The turnaround is now secure enough that Kodak no longer speaks of “saving” its business, but growing it.
To that end, the company has embarked on a more ambitious project of promoting the comeback of Super 8mm filmmaking for independent filmmakers, documentarians, consumers and everyone else operating outside the rarefied confines of Hollywood studios and blockbuster budgets. The company won a surprising amount of attention at the Consumer Electronics Show (of all places) when it announced plans to ship a line of Super 8mm film cameras later this year.
“Film is the artful medium, it is basically infinite in color and image characteristics,” Bellamy says. “Film is also future-proof. I had a meeting the other day with an owner of a treasure chest of content that was created in 1080P and 2K. That person said that the market had completely dried up for licensing and those assets were no longer annuities because a 2K asset is obsolete in a 4K world. This is no different than when a 4K asset tries to make it in an 8K world, or an 8K asset in a 16K world.”
Filmmaker Pablo Madrid Lopez, who won Kodak’s international Super 8mm filmmaking competition in January, says that he has been offering his motion clients a Super 8mm option for the past few years. Since winning the contest, “a lot of clients ask me for [Super 8],” he tells us. Lomography, too, sees strong demand for the 16mm motion picture version of LomoChrome Purple—the company’s “ode to Kodachrome.” “It sells out every time we get stock in the U.S.,” Lomography’s Phipps says.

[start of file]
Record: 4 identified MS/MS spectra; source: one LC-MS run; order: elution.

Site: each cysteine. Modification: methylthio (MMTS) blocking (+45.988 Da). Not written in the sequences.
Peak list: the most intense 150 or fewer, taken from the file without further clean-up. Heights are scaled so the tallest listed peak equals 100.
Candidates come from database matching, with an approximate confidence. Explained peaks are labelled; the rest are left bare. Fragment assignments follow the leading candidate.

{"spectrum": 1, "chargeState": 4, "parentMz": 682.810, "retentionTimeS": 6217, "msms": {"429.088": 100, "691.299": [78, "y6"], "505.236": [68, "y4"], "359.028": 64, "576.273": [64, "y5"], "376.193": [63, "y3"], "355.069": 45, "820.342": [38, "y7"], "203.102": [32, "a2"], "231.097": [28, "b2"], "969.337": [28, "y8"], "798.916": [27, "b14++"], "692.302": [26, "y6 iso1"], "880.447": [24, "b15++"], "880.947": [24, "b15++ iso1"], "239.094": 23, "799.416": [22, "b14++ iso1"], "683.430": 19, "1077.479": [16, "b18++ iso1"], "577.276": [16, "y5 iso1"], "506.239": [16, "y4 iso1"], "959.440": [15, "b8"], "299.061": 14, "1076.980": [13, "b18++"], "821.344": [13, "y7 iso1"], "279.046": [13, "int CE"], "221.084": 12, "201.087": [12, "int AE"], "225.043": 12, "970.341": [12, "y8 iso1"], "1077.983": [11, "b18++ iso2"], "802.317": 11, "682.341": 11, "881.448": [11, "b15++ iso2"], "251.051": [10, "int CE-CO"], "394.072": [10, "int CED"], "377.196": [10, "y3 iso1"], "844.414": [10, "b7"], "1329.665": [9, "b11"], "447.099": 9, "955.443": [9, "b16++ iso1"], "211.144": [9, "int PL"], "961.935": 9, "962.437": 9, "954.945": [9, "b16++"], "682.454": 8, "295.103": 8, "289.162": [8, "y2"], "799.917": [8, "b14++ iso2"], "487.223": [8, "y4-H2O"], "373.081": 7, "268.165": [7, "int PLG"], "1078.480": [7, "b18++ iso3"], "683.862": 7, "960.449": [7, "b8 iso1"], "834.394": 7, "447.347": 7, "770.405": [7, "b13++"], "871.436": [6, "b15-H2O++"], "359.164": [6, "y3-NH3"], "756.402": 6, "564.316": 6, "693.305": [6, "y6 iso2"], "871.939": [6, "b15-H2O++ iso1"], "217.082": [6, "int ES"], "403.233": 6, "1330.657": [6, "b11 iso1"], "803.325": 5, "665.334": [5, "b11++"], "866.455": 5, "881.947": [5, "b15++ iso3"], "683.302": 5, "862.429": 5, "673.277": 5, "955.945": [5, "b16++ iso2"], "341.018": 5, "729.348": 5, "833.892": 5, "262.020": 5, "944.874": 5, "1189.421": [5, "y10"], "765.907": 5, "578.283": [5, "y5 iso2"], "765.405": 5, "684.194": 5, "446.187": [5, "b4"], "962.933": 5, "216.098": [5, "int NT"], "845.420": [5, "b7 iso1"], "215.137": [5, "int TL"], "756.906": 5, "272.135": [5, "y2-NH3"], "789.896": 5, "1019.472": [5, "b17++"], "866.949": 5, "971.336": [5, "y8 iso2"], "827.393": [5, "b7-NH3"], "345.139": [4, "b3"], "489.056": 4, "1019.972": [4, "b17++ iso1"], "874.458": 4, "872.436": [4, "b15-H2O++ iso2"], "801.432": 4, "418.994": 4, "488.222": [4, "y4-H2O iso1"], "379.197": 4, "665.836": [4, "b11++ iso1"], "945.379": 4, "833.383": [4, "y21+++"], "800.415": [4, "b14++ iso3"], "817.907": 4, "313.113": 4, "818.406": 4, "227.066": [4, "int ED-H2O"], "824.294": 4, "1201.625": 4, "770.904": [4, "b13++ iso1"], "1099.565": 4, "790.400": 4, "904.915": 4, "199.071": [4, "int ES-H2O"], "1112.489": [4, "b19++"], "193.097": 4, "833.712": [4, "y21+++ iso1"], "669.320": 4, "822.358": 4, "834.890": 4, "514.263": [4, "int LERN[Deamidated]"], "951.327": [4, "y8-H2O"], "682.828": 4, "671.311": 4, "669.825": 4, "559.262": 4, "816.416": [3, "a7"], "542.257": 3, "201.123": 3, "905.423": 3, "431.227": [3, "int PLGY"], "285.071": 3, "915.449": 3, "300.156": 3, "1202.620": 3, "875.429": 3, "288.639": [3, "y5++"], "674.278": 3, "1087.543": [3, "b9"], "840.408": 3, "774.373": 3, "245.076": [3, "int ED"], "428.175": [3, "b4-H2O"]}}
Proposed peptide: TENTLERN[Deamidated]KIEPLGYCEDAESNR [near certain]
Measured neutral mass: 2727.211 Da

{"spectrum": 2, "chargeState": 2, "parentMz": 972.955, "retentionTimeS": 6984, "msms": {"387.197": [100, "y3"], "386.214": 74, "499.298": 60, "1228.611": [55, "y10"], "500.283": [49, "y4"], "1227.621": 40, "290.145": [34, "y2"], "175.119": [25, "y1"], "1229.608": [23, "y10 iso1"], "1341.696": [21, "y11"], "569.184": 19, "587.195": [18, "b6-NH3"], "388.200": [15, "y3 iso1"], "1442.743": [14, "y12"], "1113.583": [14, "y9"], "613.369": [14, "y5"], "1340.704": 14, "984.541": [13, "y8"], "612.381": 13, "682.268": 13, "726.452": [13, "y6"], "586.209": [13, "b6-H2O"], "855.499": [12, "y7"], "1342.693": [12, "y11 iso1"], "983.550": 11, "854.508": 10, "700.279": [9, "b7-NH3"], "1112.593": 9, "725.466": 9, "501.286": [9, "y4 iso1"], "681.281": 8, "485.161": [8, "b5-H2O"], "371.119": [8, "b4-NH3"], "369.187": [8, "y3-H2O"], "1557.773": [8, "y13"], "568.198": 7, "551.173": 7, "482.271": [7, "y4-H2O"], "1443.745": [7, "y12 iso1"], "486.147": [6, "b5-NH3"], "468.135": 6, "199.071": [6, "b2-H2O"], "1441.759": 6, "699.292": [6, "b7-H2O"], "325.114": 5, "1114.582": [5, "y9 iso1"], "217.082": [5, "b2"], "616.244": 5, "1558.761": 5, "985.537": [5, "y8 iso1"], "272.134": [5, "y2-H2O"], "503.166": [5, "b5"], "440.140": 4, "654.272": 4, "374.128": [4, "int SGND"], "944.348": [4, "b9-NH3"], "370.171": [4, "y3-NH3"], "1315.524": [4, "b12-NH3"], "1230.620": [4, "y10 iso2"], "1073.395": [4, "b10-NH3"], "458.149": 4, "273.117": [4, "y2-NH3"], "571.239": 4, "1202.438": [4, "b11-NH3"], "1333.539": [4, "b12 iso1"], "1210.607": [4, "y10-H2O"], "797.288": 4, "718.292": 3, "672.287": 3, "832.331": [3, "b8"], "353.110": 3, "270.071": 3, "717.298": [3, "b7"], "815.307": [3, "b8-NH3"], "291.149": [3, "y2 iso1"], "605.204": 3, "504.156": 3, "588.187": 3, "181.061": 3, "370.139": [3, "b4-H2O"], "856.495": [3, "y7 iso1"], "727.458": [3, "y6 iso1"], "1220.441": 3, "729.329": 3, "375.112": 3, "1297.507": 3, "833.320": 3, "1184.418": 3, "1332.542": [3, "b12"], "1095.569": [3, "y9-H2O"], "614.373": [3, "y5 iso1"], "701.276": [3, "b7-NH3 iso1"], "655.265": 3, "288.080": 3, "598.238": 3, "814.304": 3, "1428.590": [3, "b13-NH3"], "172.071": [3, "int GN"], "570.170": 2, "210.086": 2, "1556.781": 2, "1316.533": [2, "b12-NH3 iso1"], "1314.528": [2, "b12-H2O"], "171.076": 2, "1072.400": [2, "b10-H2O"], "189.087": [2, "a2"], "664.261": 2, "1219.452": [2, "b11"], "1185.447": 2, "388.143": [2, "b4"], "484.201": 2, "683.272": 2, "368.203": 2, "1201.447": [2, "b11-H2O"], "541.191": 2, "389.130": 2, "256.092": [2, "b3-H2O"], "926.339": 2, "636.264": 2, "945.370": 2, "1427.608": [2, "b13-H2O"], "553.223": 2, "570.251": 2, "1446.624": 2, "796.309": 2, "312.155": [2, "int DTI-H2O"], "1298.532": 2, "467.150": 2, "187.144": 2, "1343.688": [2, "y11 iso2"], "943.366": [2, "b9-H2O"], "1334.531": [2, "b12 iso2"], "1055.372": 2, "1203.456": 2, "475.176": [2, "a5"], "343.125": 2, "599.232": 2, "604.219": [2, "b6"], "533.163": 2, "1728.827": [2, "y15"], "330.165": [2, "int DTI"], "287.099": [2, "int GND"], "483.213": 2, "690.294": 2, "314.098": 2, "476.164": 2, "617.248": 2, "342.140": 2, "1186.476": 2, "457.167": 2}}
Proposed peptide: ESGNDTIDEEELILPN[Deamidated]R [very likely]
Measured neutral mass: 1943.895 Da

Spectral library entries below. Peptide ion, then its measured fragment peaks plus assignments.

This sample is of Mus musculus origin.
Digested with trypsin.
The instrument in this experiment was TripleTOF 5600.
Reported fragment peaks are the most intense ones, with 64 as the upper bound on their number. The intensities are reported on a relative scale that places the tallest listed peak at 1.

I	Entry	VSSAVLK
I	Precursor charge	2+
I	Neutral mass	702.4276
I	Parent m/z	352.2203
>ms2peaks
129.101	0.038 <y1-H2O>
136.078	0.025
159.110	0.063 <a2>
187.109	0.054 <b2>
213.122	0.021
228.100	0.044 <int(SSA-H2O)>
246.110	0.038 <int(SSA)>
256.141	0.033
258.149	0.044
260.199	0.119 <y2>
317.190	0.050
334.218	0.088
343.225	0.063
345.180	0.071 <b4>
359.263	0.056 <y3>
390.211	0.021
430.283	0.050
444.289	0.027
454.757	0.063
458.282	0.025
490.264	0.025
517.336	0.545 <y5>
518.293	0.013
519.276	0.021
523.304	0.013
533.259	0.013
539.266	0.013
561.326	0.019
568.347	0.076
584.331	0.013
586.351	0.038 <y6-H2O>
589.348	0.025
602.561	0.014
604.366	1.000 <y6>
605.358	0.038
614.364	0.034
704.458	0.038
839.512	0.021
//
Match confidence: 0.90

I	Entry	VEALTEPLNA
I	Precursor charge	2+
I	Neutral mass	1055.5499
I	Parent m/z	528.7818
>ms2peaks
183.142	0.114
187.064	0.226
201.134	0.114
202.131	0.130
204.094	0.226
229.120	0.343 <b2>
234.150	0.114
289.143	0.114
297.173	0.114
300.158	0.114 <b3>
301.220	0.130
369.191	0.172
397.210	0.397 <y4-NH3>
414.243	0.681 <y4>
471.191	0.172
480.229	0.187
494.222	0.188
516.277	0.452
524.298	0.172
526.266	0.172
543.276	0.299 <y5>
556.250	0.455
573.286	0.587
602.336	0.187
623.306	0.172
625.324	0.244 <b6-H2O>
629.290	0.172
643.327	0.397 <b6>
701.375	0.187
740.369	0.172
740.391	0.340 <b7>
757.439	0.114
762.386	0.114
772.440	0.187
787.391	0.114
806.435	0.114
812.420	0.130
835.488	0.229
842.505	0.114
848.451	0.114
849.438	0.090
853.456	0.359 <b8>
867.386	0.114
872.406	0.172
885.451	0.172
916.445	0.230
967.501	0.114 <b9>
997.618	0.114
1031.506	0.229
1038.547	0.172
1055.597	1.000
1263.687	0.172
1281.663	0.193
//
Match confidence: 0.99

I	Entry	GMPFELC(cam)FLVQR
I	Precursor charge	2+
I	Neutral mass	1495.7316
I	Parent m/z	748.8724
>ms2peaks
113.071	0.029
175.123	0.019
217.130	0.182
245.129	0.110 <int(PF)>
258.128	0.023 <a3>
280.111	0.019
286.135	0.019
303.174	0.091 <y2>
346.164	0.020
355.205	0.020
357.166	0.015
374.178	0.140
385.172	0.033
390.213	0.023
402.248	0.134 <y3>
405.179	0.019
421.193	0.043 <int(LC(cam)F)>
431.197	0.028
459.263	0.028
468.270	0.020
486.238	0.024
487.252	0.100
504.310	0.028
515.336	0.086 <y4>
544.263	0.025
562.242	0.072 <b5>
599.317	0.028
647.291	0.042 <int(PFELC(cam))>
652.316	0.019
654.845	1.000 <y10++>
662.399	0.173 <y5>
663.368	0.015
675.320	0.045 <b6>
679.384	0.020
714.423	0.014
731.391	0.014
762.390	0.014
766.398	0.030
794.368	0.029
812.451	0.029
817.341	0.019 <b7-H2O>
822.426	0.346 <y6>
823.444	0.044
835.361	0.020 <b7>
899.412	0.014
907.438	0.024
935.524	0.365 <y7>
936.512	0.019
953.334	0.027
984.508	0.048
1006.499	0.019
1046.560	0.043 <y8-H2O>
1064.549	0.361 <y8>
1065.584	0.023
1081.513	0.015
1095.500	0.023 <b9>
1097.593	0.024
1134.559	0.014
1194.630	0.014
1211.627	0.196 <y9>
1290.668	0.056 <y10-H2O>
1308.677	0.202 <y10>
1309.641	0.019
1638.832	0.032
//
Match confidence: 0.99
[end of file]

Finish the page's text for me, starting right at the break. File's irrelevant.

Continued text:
Other film formats, however, have not fared well. According to PMA Market Research, roll film sales have plunged from a high of 948 million rolls in 2000 to just 31 million in 2014. Fujifilm continues to scale back its roll film offerings and raise prices, repeatedly saying that demand is drying up. Without the pull of commercial opportunity, still photo film is more often relegated to personal projects or artwork.
“Unfortunately clients these day just don’t have the budget to pay for raw film, processing and scanning,” photographer Amanda Friedman tells us. “I wish they did.”
Friedman, like Serbian photographer Vladimir Milivojevich (aka “Boogie”), still shoots film for personal projects even if commercial opportunities are all but nonexistent. Boogie tells us he prizes film because “it exists in the real world, it’s not just a bunch of zeros and ones on some hard drive that will eventually fail one day.”
For Jeff Lipsky, shooting film is about “reconnecting with the cameras that I love.” Lipsky tells us he still brings a film camera and a roll of film to most jobs and will use them if there’s an opportunity. He’s even mixed in images shot on film with images shot digitally for clients, but says he hasn’t sold a client an image shot on film since the digital era.
Nevertheless, analogue photography retains enough of a passionate following that businesses such as Revolog and Lomography have carved out niches selling film and film cameras. According to Revolog co-founder Michael Krebs, the company’s film customers include pros working in the fashion industry. Lomography’s Phipps says that the company sees “a good number of young editorial photographers in our New York City store buying and processing film.”
Just as vinyl record sales have surged improbably in the face of streaming services, analogue photography and filmmaking has managed to survive and in some cases thrive, in the digital era. Long may they do so.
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Related: The Future of Film (2012)